I got home late last night after a thrilling softball playoff game (losing in our last at-bat, goshdurnit) just in time to catch a replay of Sarah Palin's address to the Republican National Convention. I briefly fantasized that she'd announce, "I'm honored to be nominated, but woefully unprepared for this awesome task," then gracefully withdraw from consideration for the good of the nation.
But no, with a sparkle and a grin, Ms Palin blew us a kiss, denied her sordid past, and turned us all on. I'll admit it, she was good, especially if you enjoy red meat political sarcasm and cynicism wrapped up in a tight bun tossled with a healthy dose of resume fluffery and a few out'n'out lies.
But, then again, give me a professional wordsmith, three days of lockdown practice with a team of political image coaches, and expectations so ridiculously low following five days of embarrassing revelations about my family and (brief) political career, and I think even I could've lit a fire under a few thousand previously passionless partisan white folks with exaggerated tales of my hardscrabble suburban middle class life and limited executive experience.
Sarah Palin's highly touted and subsequently lauded speech was, of course, not of her own creation, but the carefully crafted words of bush aide Matthew Scully, read from the rolling screen of a plexiglass teleprompter. In fact, Palin's speech was originally written for an unknown male VP nominee (Romney perhaps?) and later dolled up to fit the new gender and family fairy tale that is McCain's hail mary choice for a ruling partner.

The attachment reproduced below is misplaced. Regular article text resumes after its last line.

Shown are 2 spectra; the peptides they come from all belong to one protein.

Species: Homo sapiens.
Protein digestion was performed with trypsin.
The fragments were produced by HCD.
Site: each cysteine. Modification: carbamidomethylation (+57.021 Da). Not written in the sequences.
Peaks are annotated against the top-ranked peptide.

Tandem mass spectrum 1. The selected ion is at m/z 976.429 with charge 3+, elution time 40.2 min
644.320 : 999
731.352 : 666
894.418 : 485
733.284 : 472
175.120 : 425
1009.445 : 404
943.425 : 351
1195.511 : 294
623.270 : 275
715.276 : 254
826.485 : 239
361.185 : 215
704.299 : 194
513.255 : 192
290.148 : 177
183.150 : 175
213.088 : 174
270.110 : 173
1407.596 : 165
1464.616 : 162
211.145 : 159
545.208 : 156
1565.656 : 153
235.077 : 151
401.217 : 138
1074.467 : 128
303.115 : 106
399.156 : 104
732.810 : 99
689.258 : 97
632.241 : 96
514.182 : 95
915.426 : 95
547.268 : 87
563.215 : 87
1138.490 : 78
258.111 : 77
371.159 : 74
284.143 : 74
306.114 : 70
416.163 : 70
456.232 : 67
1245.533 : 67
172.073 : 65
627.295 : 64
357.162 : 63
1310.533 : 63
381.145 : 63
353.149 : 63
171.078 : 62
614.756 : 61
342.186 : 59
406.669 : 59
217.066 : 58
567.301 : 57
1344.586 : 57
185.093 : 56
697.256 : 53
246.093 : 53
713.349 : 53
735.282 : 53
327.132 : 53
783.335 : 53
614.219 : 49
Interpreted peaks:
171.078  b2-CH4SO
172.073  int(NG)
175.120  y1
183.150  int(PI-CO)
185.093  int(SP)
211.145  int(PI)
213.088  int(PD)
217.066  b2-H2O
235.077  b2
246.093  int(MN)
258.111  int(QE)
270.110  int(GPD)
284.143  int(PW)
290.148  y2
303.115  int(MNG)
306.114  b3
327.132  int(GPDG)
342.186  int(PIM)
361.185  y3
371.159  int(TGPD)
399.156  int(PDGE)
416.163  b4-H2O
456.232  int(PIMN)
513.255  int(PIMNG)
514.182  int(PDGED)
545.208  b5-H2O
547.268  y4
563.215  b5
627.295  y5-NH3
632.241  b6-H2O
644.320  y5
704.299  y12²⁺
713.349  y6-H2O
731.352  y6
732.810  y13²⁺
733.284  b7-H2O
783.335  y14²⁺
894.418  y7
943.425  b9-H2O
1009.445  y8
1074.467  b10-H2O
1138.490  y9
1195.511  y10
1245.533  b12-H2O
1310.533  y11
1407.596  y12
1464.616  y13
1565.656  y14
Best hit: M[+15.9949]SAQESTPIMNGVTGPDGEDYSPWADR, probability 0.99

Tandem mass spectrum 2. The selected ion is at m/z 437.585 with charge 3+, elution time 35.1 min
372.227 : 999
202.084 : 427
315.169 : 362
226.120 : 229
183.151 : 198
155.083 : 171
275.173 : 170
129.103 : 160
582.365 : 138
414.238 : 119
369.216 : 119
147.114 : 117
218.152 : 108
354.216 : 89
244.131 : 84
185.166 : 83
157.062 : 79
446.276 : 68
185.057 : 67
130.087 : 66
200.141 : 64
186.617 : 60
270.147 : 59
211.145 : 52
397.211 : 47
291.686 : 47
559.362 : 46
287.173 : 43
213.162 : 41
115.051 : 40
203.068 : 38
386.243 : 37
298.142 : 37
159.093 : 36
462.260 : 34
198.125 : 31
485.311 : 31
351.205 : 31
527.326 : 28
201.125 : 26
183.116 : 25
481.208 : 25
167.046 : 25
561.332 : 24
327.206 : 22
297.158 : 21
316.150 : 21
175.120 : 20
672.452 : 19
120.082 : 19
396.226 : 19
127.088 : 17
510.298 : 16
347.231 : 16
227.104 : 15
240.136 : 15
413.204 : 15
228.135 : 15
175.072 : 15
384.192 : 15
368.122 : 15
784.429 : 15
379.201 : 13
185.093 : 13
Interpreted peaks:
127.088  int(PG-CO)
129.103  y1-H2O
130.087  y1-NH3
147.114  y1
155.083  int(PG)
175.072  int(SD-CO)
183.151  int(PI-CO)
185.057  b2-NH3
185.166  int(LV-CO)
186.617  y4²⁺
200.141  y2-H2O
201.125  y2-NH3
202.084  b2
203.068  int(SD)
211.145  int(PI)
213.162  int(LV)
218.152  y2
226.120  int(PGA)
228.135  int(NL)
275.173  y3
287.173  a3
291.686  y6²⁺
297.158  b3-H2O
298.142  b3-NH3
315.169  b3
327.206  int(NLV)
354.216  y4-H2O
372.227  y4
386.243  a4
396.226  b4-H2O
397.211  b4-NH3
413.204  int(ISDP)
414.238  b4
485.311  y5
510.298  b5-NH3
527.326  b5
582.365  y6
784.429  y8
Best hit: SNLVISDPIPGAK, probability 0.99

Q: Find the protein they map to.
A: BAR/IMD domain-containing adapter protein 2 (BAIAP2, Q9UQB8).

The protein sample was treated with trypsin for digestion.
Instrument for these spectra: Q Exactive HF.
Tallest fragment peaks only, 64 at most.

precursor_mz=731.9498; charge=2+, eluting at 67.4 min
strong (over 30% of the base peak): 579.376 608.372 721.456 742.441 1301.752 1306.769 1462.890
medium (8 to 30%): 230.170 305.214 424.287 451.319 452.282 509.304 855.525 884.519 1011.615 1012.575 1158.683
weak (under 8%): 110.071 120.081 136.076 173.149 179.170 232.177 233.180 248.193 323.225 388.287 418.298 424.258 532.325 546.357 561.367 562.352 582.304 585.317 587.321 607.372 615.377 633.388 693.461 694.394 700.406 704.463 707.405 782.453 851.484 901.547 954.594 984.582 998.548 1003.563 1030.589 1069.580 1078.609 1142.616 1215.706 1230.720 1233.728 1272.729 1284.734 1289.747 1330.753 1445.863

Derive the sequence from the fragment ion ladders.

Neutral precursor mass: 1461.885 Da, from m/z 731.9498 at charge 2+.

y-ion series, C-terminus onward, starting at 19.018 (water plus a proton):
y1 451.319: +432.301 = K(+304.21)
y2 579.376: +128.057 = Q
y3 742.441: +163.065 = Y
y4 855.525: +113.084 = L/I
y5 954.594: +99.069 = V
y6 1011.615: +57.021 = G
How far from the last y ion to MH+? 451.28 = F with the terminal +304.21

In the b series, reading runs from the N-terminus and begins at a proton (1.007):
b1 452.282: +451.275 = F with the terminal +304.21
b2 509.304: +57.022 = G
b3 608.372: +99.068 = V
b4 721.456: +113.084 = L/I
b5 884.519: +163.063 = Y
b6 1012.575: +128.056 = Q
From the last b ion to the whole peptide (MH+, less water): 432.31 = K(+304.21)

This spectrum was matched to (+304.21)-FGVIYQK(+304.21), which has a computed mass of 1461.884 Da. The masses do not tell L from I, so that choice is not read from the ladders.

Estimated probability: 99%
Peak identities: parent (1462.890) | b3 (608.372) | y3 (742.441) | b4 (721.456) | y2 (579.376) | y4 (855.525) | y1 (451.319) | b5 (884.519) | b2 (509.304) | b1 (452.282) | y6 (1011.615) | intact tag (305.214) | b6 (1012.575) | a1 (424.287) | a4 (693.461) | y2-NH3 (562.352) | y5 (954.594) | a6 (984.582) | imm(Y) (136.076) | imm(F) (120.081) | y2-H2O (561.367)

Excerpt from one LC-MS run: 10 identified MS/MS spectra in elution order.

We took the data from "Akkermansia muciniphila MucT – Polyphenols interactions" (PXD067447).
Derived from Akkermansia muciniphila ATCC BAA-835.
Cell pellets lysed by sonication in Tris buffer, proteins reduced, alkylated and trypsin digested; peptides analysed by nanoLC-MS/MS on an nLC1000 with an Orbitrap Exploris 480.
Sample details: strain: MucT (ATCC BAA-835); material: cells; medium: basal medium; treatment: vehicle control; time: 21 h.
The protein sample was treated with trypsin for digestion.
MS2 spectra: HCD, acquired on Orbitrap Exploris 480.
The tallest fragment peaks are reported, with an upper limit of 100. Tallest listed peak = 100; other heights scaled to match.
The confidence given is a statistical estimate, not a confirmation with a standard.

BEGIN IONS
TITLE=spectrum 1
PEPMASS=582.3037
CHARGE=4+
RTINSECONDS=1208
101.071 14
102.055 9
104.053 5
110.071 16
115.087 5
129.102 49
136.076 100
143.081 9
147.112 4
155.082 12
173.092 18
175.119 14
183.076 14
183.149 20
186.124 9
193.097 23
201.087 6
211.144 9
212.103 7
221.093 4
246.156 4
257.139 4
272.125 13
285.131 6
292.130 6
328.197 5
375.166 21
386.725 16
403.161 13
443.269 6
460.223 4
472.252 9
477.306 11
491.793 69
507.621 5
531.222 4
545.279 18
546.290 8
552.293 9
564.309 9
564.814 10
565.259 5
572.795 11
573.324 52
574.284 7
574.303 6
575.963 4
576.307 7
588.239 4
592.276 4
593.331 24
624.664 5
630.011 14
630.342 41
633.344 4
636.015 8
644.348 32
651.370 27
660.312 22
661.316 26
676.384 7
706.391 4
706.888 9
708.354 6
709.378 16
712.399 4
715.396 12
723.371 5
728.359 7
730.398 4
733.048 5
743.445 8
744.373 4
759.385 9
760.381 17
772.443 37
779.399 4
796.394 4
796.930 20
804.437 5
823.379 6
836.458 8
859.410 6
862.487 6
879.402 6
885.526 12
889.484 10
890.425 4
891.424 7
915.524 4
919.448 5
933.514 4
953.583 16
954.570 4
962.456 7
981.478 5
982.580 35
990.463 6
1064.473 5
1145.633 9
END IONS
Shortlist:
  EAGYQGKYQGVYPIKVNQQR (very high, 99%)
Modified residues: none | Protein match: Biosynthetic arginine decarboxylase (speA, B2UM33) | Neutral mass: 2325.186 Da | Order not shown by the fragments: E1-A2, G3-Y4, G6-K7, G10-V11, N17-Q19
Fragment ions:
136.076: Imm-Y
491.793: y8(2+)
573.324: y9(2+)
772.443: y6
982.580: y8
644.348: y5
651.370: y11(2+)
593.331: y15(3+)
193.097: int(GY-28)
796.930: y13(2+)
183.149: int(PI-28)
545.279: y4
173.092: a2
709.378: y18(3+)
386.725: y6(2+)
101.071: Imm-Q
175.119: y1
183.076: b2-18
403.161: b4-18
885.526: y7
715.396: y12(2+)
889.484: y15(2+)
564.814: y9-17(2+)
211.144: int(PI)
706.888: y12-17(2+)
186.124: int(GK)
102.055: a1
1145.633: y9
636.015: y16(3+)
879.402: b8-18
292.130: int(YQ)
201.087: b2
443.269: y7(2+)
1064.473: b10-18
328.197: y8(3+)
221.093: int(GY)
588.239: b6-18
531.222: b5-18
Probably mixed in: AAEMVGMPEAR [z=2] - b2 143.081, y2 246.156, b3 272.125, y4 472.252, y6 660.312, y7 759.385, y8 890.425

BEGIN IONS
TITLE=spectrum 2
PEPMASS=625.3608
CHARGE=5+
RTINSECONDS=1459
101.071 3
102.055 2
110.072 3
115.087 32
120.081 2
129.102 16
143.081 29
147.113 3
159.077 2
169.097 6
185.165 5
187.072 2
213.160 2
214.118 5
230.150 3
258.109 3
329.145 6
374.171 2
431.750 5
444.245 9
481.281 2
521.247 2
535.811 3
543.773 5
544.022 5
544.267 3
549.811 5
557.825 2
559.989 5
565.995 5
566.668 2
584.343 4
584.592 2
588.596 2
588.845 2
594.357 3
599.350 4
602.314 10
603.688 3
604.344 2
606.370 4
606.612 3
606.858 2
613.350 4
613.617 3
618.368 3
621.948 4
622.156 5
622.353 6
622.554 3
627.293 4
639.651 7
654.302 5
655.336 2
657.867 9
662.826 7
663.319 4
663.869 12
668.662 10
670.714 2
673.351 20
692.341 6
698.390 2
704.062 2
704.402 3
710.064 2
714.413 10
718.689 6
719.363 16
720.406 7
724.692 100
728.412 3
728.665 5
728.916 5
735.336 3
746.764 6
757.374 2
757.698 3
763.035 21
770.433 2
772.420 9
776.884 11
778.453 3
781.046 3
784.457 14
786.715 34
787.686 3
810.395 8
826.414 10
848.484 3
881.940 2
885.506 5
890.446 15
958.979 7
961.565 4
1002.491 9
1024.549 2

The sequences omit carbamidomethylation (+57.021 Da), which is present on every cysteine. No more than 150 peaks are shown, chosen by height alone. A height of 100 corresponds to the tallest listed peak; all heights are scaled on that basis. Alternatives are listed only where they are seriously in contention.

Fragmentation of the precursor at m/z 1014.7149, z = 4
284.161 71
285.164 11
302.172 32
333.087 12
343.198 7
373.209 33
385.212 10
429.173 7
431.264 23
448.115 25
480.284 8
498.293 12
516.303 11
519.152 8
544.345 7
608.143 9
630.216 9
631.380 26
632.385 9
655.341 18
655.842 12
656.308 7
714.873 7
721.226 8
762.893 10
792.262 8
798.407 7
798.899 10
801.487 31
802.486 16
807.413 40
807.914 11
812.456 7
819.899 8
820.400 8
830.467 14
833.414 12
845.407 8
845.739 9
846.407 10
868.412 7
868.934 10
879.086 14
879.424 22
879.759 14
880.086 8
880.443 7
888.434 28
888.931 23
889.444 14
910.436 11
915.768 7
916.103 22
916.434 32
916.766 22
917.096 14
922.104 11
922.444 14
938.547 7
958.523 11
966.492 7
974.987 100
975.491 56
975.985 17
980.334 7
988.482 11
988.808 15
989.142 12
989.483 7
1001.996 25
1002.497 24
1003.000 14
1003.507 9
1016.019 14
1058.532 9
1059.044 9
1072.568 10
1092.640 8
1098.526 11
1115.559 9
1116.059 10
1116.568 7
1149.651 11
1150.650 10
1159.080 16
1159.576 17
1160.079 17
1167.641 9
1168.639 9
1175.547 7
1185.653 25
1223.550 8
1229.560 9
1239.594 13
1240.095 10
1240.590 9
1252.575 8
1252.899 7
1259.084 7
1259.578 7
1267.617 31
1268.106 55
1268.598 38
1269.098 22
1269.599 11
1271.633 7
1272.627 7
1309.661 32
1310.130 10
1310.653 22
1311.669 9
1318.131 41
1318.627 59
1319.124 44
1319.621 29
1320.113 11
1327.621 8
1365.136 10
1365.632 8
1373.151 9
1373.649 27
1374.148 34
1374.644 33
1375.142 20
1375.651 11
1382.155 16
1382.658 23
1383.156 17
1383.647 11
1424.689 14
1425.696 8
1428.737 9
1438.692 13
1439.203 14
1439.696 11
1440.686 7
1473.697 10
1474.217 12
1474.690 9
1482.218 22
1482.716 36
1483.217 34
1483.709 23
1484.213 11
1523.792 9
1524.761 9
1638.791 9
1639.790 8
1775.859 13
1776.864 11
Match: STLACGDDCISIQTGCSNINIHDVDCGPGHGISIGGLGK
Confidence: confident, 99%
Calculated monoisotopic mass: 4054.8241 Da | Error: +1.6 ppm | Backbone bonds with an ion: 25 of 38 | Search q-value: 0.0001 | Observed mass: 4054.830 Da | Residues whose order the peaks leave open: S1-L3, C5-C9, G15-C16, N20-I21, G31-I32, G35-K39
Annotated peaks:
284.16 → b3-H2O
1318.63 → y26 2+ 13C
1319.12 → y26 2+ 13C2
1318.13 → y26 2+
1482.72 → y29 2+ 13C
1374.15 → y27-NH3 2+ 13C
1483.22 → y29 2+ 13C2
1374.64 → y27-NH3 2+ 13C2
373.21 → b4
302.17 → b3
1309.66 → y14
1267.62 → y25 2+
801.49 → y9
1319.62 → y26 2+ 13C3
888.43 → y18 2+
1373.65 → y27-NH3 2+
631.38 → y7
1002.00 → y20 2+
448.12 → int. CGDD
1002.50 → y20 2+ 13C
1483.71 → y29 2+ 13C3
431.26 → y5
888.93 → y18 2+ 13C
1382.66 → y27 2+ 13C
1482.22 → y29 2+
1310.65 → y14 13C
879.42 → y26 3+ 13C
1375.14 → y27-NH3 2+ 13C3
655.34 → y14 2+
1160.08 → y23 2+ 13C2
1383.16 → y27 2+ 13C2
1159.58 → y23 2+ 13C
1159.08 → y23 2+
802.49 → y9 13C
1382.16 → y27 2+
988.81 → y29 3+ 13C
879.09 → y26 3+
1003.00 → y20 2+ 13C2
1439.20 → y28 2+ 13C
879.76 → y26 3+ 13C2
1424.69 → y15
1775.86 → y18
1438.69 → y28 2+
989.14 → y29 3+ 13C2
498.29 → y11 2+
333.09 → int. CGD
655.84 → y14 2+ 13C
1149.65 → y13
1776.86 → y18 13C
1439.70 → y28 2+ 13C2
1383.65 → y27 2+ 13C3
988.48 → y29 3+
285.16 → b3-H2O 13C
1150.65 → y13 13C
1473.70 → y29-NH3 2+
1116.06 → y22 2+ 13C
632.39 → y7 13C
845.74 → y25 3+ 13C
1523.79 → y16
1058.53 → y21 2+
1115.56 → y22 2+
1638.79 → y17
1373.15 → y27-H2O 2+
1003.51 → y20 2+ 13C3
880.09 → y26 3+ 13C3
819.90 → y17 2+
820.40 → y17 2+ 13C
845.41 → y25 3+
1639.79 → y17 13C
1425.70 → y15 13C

"Not anticipating that McCain would choose a woman as his running mate, the speech that was prepared in advance was "very masculine," according to campaign manager Rick Davis, and "we had to start from scratch." (Washington Post, 9/03/08).
That modern day political speeches are often ghosted by others more clever with words than the candidates themselves, is certainly no secret. But in the midst of her able recitation of Matthew Scully's script, this self-styled pitbull in lipstick had the cajones to attack Barack Obama for writing two books which thoroughly outline his own life story, his political philosophy, and his vision for the nation. Obama has also written all of his own major speeches that represent, (from Palin's lips and Scully's pen) "the idealism of high-flown speechmaking in which crowds are stirringly summoned to support great things".
I'm a lover of words and what words can do to provoke and inspire. Presidential campaigns are most certainly more than mere words. But I prefer knowing that the words coming from the mouths of those who yearn for my vote and my trust, emanate from their own thoughts, their own experiences, and their own dreams, not wholly created by clever underlings to be poured into the mouths of polished and pressed political mouthpieces.